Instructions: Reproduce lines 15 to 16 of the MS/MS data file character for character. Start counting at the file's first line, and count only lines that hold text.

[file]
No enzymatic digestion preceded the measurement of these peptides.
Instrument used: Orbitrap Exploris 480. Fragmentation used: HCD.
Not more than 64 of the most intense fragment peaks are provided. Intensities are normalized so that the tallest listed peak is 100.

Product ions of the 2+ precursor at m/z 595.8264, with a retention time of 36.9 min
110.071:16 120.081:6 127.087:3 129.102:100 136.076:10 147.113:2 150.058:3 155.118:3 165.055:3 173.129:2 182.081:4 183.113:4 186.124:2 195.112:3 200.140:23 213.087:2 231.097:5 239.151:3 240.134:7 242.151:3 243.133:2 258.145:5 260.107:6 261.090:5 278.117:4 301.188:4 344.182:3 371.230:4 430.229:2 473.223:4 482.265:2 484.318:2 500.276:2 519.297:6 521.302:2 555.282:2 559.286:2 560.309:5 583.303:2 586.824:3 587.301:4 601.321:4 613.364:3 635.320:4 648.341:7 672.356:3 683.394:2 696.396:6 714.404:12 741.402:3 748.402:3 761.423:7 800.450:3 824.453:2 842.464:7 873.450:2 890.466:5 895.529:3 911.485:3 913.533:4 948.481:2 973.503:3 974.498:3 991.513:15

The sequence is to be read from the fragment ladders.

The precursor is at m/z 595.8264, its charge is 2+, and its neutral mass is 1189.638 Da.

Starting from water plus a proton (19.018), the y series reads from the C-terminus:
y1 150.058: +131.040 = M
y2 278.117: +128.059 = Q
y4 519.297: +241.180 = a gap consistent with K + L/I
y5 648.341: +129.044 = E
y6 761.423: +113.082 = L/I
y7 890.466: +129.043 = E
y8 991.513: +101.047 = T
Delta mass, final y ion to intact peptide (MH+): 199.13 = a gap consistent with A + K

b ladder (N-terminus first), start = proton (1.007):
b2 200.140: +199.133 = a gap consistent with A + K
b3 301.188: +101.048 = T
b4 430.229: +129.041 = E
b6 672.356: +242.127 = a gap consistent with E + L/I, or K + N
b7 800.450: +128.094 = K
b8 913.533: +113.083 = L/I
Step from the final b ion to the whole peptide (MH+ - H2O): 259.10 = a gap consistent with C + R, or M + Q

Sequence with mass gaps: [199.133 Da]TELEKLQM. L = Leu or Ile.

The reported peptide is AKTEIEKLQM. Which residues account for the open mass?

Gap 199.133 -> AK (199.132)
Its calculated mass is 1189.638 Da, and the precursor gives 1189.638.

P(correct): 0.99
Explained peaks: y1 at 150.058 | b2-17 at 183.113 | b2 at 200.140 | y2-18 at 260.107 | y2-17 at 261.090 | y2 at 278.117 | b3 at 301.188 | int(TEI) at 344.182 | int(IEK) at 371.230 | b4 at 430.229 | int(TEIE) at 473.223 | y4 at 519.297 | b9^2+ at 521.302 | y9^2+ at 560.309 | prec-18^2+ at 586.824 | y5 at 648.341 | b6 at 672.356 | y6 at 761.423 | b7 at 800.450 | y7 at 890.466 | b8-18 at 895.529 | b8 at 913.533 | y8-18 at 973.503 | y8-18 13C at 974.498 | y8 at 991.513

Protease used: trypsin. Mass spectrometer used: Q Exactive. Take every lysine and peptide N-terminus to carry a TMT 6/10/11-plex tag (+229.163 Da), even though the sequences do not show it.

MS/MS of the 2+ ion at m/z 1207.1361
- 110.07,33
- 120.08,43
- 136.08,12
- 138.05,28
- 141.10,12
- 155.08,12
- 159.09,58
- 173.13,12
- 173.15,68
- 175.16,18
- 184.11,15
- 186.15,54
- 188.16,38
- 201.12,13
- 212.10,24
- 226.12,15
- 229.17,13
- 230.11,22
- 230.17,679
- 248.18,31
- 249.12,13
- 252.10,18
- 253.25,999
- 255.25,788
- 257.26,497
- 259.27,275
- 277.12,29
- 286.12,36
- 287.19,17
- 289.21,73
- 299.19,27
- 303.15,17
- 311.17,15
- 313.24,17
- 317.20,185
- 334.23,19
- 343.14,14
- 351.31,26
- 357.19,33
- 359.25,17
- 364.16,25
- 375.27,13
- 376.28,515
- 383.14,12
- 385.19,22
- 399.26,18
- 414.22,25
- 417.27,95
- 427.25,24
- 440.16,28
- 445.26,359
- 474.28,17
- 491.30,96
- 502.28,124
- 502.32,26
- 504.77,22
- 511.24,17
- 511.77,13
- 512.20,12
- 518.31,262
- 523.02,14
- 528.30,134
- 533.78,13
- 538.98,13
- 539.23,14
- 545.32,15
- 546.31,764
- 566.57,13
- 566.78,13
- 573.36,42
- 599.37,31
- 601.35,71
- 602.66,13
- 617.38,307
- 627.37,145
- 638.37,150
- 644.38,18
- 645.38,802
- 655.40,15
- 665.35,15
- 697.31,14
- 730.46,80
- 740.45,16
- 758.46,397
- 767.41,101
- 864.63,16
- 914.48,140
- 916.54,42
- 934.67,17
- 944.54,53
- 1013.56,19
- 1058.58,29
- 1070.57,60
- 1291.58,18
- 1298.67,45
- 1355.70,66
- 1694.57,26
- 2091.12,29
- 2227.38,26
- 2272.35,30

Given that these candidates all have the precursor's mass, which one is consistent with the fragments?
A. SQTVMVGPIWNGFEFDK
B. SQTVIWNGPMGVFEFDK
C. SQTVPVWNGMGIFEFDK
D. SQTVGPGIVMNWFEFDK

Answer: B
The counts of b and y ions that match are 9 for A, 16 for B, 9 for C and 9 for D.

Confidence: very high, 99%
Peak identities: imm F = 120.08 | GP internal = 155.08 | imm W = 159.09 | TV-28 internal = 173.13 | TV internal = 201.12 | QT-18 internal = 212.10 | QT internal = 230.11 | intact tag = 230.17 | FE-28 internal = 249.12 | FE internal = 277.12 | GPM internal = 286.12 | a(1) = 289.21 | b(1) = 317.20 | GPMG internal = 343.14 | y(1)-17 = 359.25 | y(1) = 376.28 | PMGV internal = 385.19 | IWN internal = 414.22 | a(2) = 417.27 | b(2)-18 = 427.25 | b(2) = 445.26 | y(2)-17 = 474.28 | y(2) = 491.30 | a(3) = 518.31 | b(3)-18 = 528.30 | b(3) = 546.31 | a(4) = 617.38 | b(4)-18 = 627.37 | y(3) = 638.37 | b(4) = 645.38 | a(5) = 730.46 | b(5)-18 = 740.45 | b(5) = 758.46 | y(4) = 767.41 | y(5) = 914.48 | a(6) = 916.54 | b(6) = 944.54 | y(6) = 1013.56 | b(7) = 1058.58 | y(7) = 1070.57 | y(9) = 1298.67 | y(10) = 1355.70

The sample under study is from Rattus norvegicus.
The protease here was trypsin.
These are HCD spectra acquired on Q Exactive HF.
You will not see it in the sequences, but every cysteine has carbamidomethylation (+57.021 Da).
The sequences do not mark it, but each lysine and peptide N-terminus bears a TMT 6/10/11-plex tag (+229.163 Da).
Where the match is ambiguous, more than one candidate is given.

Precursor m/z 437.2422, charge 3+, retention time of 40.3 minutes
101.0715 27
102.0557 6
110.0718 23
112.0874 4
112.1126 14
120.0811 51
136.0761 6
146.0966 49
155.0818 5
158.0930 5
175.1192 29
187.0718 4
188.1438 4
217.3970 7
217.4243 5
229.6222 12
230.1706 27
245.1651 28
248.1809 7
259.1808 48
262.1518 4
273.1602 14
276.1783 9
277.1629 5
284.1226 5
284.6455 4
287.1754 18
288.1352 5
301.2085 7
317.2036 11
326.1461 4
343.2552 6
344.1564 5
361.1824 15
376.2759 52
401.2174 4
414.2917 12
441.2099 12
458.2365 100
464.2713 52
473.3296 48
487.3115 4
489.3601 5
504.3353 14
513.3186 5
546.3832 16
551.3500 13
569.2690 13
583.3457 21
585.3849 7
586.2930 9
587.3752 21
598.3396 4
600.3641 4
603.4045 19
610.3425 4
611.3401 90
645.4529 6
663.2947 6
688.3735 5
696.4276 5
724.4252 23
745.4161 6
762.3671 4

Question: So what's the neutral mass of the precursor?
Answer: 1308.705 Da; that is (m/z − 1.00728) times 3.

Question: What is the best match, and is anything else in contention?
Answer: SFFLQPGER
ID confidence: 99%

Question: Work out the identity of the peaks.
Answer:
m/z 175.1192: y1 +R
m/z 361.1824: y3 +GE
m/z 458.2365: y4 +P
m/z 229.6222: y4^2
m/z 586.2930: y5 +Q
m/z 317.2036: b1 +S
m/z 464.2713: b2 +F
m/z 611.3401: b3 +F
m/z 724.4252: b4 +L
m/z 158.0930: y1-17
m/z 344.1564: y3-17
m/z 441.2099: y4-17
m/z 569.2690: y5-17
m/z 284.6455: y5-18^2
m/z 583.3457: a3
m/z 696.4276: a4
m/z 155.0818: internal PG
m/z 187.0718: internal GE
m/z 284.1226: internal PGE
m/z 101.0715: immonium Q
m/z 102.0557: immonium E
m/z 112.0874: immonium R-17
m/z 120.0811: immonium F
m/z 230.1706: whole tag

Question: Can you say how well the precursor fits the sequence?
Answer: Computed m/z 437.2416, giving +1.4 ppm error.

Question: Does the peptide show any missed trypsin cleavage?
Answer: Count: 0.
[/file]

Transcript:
y8 991.513: +101.047 = T
Delta mass, final y ion to intact peptide (MH+): 199.13 = a gap consistent with A + K